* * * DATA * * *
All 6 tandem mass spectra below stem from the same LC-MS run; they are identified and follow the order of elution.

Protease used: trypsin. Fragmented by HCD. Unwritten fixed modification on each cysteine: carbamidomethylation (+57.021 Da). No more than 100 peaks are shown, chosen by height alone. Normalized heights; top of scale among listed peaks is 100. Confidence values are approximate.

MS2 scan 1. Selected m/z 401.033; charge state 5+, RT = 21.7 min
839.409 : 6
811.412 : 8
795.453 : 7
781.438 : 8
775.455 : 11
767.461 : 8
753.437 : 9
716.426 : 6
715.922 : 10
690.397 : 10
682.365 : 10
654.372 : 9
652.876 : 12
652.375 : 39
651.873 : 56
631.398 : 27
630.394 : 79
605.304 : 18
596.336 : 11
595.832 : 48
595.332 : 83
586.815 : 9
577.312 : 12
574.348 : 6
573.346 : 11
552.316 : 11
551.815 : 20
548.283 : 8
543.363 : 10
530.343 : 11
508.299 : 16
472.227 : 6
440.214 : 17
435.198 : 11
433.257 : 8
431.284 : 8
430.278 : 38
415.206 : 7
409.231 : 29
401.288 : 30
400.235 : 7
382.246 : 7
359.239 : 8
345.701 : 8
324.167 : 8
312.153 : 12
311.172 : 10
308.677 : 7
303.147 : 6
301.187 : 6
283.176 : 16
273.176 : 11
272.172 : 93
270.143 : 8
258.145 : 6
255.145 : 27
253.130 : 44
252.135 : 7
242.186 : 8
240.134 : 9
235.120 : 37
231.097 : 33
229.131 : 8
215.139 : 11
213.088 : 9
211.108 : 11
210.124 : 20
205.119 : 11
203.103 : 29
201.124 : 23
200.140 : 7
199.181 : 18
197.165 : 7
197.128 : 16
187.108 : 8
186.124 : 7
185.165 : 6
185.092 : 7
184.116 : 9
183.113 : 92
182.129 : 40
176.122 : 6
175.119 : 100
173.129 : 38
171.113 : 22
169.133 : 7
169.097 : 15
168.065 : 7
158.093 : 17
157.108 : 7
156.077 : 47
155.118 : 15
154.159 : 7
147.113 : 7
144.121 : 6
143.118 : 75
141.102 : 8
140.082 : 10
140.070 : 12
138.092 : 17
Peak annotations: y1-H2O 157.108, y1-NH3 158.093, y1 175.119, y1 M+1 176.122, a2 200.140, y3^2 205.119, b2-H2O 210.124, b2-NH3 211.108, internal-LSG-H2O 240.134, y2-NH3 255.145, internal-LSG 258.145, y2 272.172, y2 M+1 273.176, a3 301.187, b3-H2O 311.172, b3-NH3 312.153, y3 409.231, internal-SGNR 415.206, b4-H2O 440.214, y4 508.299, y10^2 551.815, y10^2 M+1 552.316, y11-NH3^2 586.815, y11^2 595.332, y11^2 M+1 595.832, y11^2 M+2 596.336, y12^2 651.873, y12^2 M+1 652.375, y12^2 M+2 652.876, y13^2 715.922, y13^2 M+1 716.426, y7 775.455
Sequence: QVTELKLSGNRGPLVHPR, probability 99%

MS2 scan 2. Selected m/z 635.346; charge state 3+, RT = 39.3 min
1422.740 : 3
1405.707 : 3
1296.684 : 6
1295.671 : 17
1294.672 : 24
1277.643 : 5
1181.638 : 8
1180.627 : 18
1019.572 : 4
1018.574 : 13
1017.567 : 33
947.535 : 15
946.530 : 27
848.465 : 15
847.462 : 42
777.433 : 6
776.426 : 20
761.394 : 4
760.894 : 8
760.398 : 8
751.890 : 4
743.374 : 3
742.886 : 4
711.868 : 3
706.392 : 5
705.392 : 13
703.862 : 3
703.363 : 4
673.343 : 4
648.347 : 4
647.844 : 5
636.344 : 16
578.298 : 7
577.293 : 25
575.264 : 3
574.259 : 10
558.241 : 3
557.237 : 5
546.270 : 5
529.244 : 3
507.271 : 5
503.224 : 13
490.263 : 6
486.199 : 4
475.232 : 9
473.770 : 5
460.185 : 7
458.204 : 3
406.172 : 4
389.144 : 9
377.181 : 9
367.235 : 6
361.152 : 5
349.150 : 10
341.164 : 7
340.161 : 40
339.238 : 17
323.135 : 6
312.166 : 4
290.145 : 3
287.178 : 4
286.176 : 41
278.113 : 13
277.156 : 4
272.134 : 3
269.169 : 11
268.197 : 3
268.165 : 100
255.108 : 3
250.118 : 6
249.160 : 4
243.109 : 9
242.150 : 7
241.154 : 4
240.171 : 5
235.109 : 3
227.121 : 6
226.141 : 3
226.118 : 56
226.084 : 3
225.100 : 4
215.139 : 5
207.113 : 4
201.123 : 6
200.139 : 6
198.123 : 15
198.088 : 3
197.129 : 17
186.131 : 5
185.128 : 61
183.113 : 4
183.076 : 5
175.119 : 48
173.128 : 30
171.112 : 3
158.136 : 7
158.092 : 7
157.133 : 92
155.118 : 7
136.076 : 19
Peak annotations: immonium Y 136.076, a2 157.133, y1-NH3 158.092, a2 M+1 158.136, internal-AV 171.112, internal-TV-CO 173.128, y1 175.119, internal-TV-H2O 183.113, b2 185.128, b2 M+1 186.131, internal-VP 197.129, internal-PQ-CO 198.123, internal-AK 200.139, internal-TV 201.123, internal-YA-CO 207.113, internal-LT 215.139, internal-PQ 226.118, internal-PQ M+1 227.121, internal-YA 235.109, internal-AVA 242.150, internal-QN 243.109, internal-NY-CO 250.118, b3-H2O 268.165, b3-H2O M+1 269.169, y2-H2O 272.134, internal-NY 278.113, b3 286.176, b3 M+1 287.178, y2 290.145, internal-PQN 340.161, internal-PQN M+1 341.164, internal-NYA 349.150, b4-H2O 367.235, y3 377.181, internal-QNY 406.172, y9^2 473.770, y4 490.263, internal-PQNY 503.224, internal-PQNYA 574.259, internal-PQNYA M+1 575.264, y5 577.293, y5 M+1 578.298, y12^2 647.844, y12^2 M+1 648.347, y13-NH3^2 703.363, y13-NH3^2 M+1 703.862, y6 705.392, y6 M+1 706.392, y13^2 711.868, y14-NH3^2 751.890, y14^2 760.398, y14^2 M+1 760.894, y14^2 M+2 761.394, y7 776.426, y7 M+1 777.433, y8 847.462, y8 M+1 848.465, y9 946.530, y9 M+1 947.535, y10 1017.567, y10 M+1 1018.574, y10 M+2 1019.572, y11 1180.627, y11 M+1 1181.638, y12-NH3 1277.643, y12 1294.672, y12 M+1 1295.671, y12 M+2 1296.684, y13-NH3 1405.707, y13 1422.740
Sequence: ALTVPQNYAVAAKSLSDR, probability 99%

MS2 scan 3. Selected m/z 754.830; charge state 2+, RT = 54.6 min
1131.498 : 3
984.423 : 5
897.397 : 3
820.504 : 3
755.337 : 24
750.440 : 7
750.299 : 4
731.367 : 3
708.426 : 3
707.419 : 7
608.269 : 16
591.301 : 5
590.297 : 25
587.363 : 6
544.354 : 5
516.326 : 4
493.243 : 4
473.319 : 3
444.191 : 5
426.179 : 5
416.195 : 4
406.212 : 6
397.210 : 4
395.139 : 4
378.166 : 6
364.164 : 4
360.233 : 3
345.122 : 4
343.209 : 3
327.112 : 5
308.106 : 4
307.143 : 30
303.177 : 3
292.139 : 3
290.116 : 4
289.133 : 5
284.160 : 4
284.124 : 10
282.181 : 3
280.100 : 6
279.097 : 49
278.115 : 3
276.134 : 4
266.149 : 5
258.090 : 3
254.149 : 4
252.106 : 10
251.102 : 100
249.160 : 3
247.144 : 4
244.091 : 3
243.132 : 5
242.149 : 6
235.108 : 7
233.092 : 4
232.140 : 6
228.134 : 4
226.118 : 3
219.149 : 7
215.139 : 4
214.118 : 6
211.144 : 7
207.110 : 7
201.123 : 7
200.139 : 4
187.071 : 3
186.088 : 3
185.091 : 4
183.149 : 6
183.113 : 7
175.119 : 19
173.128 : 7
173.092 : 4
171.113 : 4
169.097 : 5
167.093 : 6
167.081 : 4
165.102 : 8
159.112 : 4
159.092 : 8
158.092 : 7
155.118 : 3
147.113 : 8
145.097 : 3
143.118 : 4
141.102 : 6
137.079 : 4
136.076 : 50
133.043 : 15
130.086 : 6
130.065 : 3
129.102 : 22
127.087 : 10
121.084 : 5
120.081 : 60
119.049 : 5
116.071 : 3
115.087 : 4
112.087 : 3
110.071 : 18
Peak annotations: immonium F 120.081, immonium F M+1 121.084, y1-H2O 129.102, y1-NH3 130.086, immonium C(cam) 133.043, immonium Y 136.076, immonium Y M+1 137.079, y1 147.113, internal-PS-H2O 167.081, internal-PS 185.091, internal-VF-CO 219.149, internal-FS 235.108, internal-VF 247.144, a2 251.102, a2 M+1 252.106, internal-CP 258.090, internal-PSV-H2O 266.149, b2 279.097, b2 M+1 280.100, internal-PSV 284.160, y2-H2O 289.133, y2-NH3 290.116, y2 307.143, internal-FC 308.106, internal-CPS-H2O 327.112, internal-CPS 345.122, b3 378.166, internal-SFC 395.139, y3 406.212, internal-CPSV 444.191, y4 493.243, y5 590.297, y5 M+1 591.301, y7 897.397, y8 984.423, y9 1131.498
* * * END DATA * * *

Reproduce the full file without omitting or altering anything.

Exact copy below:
All 6 tandem mass spectra below stem from the same LC-MS run; they are identified and follow the order of elution.

Protease used: trypsin. Fragmented by HCD. Unwritten fixed modification on each cysteine: carbamidomethylation (+57.021 Da). No more than 100 peaks are shown, chosen by height alone. Normalized heights; top of scale among listed peaks is 100. Confidence values are approximate.

MS2 scan 1. Selected m/z 401.033; charge state 5+, RT = 21.7 min
839.409 : 6
811.412 : 8
795.453 : 7
781.438 : 8
775.455 : 11
767.461 : 8
753.437 : 9
716.426 : 6
715.922 : 10
690.397 : 10
682.365 : 10
654.372 : 9
652.876 : 12
652.375 : 39
651.873 : 56
631.398 : 27
630.394 : 79
605.304 : 18
596.336 : 11
595.832 : 48
595.332 : 83
586.815 : 9
577.312 : 12
574.348 : 6
573.346 : 11
552.316 : 11
551.815 : 20
548.283 : 8
543.363 : 10
530.343 : 11
508.299 : 16
472.227 : 6
440.214 : 17
435.198 : 11
433.257 : 8
431.284 : 8
430.278 : 38
415.206 : 7
409.231 : 29
401.288 : 30
400.235 : 7
382.246 : 7
359.239 : 8
345.701 : 8
324.167 : 8
312.153 : 12
311.172 : 10
308.677 : 7
303.147 : 6
301.187 : 6
283.176 : 16
273.176 : 11
272.172 : 93
270.143 : 8
258.145 : 6
255.145 : 27
253.130 : 44
252.135 : 7
242.186 : 8
240.134 : 9
235.120 : 37
231.097 : 33
229.131 : 8
215.139 : 11
213.088 : 9
211.108 : 11
210.124 : 20
205.119 : 11
203.103 : 29
201.124 : 23
200.140 : 7
199.181 : 18
197.165 : 7
197.128 : 16
187.108 : 8
186.124 : 7
185.165 : 6
185.092 : 7
184.116 : 9
183.113 : 92
182.129 : 40
176.122 : 6
175.119 : 100
173.129 : 38
171.113 : 22
169.133 : 7
169.097 : 15
168.065 : 7
158.093 : 17
157.108 : 7
156.077 : 47
155.118 : 15
154.159 : 7
147.113 : 7
144.121 : 6
143.118 : 75
141.102 : 8
140.082 : 10
140.070 : 12
138.092 : 17
Peak annotations: y1-H2O 157.108, y1-NH3 158.093, y1 175.119, y1 M+1 176.122, a2 200.140, y3^2 205.119, b2-H2O 210.124, b2-NH3 211.108, internal-LSG-H2O 240.134, y2-NH3 255.145, internal-LSG 258.145, y2 272.172, y2 M+1 273.176, a3 301.187, b3-H2O 311.172, b3-NH3 312.153, y3 409.231, internal-SGNR 415.206, b4-H2O 440.214, y4 508.299, y10^2 551.815, y10^2 M+1 552.316, y11-NH3^2 586.815, y11^2 595.332, y11^2 M+1 595.832, y11^2 M+2 596.336, y12^2 651.873, y12^2 M+1 652.375, y12^2 M+2 652.876, y13^2 715.922, y13^2 M+1 716.426, y7 775.455
Sequence: QVTELKLSGNRGPLVHPR, probability 99%

MS2 scan 2. Selected m/z 635.346; charge state 3+, RT = 39.3 min
1422.740 : 3
1405.707 : 3
1296.684 : 6
1295.671 : 17
1294.672 : 24
1277.643 : 5
1181.638 : 8
1180.627 : 18
1019.572 : 4
1018.574 : 13
1017.567 : 33
947.535 : 15
946.530 : 27
848.465 : 15
847.462 : 42
777.433 : 6
776.426 : 20
761.394 : 4
760.894 : 8
760.398 : 8
751.890 : 4
743.374 : 3
742.886 : 4
711.868 : 3
706.392 : 5
705.392 : 13
703.862 : 3
703.363 : 4
673.343 : 4
648.347 : 4
647.844 : 5
636.344 : 16
578.298 : 7
577.293 : 25
575.264 : 3
574.259 : 10
558.241 : 3
557.237 : 5
546.270 : 5
529.244 : 3
507.271 : 5
503.224 : 13
490.263 : 6
486.199 : 4
475.232 : 9
473.770 : 5
460.185 : 7
458.204 : 3
406.172 : 4
389.144 : 9
377.181 : 9
367.235 : 6
361.152 : 5
349.150 : 10
341.164 : 7
340.161 : 40
339.238 : 17
323.135 : 6
312.166 : 4
290.145 : 3
287.178 : 4
286.176 : 41
278.113 : 13
277.156 : 4
272.134 : 3
269.169 : 11
268.197 : 3
268.165 : 100
255.108 : 3
250.118 : 6
249.160 : 4
243.109 : 9
242.150 : 7
241.154 : 4
240.171 : 5
235.109 : 3
227.121 : 6
226.141 : 3
226.118 : 56
226.084 : 3
225.100 : 4
215.139 : 5
207.113 : 4
201.123 : 6
200.139 : 6
198.123 : 15
198.088 : 3
197.129 : 17
186.131 : 5
185.128 : 61
183.113 : 4
183.076 : 5
175.119 : 48
173.128 : 30
171.112 : 3
158.136 : 7
158.092 : 7
157.133 : 92
155.118 : 7
136.076 : 19
Peak annotations: immonium Y 136.076, a2 157.133, y1-NH3 158.092, a2 M+1 158.136, internal-AV 171.112, internal-TV-CO 173.128, y1 175.119, internal-TV-H2O 183.113, b2 185.128, b2 M+1 186.131, internal-VP 197.129, internal-PQ-CO 198.123, internal-AK 200.139, internal-TV 201.123, internal-YA-CO 207.113, internal-LT 215.139, internal-PQ 226.118, internal-PQ M+1 227.121, internal-YA 235.109, internal-AVA 242.150, internal-QN 243.109, internal-NY-CO 250.118, b3-H2O 268.165, b3-H2O M+1 269.169, y2-H2O 272.134, internal-NY 278.113, b3 286.176, b3 M+1 287.178, y2 290.145, internal-PQN 340.161, internal-PQN M+1 341.164, internal-NYA 349.150, b4-H2O 367.235, y3 377.181, internal-QNY 406.172, y9^2 473.770, y4 490.263, internal-PQNY 503.224, internal-PQNYA 574.259, internal-PQNYA M+1 575.264, y5 577.293, y5 M+1 578.298, y12^2 647.844, y12^2 M+1 648.347, y13-NH3^2 703.363, y13-NH3^2 M+1 703.862, y6 705.392, y6 M+1 706.392, y13^2 711.868, y14-NH3^2 751.890, y14^2 760.398, y14^2 M+1 760.894, y14^2 M+2 761.394, y7 776.426, y7 M+1 777.433, y8 847.462, y8 M+1 848.465, y9 946.530, y9 M+1 947.535, y10 1017.567, y10 M+1 1018.574, y10 M+2 1019.572, y11 1180.627, y11 M+1 1181.638, y12-NH3 1277.643, y12 1294.672, y12 M+1 1295.671, y12 M+2 1296.684, y13-NH3 1405.707, y13 1422.740
Sequence: ALTVPQNYAVAAKSLSDR, probability 99%

MS2 scan 3. Selected m/z 754.830; charge state 2+, RT = 54.6 min
1131.498 : 3
984.423 : 5
897.397 : 3
820.504 : 3
755.337 : 24
750.440 : 7
750.299 : 4
731.367 : 3
708.426 : 3
707.419 : 7
608.269 : 16
591.301 : 5
590.297 : 25
587.363 : 6
544.354 : 5
516.326 : 4
493.243 : 4
473.319 : 3
444.191 : 5
426.179 : 5
416.195 : 4
406.212 : 6
397.210 : 4
395.139 : 4
378.166 : 6
364.164 : 4
360.233 : 3
345.122 : 4
343.209 : 3
327.112 : 5
308.106 : 4
307.143 : 30
303.177 : 3
292.139 : 3
290.116 : 4
289.133 : 5
284.160 : 4
284.124 : 10
282.181 : 3
280.100 : 6
279.097 : 49
278.115 : 3
276.134 : 4
266.149 : 5
258.090 : 3
254.149 : 4
252.106 : 10
251.102 : 100
249.160 : 3
247.144 : 4
244.091 : 3
243.132 : 5
242.149 : 6
235.108 : 7
233.092 : 4
232.140 : 6
228.134 : 4
226.118 : 3
219.149 : 7
215.139 : 4
214.118 : 6
211.144 : 7
207.110 : 7
201.123 : 7
200.139 : 4
187.071 : 3
186.088 : 3
185.091 : 4
183.149 : 6
183.113 : 7
175.119 : 19
173.128 : 7
173.092 : 4
171.113 : 4
169.097 : 5
167.093 : 6
167.081 : 4
165.102 : 8
159.112 : 4
159.092 : 8
158.092 : 7
155.118 : 3
147.113 : 8
145.097 : 3
143.118 : 4
141.102 : 6
137.079 : 4
136.076 : 50
133.043 : 15
130.086 : 6
130.065 : 3
129.102 : 22
127.087 : 10
121.084 : 5
120.081 : 60
119.049 : 5
116.071 : 3
115.087 : 4
112.087 : 3
110.071 : 18
Peak annotations: immonium F 120.081, immonium F M+1 121.084, y1-H2O 129.102, y1-NH3 130.086, immonium C(cam) 133.043, immonium Y 136.076, immonium Y M+1 137.079, y1 147.113, internal-PS-H2O 167.081, internal-PS 185.091, internal-VF-CO 219.149, internal-FS 235.108, internal-VF 247.144, a2 251.102, a2 M+1 252.106, internal-CP 258.090, internal-PSV-H2O 266.149, b2 279.097, b2 M+1 280.100, internal-PSV 284.160, y2-H2O 289.133, y2-NH3 290.116, y2 307.143, internal-FC 308.106, internal-CPS-H2O 327.112, internal-CPS 345.122, b3 378.166, internal-SFC 395.139, y3 406.212, internal-CPSV 444.191, y4 493.243, y5 590.297, y5 M+1 591.301, y7 897.397, y8 984.423, y9 1131.498